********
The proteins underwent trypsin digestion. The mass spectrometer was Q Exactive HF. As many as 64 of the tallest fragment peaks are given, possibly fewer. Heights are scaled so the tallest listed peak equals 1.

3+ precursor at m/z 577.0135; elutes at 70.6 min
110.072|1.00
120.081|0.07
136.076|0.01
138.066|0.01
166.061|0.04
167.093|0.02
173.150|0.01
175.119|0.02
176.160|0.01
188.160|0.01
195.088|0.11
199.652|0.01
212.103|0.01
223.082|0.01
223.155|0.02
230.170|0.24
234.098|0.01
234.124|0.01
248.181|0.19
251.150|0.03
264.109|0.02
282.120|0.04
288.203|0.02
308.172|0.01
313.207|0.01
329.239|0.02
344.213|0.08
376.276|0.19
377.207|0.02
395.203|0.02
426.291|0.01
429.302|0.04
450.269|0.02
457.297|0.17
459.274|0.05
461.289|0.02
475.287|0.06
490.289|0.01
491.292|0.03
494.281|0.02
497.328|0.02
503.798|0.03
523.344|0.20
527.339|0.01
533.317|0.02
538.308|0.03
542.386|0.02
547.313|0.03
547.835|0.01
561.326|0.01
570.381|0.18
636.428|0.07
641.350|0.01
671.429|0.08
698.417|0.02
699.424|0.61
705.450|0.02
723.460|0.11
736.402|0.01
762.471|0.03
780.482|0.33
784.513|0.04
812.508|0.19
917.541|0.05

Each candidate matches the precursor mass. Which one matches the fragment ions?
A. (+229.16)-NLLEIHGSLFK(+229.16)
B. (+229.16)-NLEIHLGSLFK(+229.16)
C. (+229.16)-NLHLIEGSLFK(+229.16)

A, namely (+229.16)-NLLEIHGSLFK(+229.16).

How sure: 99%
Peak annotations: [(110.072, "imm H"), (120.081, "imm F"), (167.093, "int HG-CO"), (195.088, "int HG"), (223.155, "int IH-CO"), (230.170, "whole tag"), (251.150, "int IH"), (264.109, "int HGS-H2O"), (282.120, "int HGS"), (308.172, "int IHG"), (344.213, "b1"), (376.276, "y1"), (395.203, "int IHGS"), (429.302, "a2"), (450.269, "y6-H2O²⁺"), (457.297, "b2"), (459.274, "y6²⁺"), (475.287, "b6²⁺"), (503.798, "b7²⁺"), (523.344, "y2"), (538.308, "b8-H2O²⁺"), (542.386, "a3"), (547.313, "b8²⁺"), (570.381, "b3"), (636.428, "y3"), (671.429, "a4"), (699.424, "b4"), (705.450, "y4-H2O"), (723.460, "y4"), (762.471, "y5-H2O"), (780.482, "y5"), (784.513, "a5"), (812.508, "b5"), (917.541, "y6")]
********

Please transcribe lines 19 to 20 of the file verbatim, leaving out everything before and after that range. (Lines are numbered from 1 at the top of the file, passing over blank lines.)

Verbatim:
234.098|0.01
234.124|0.01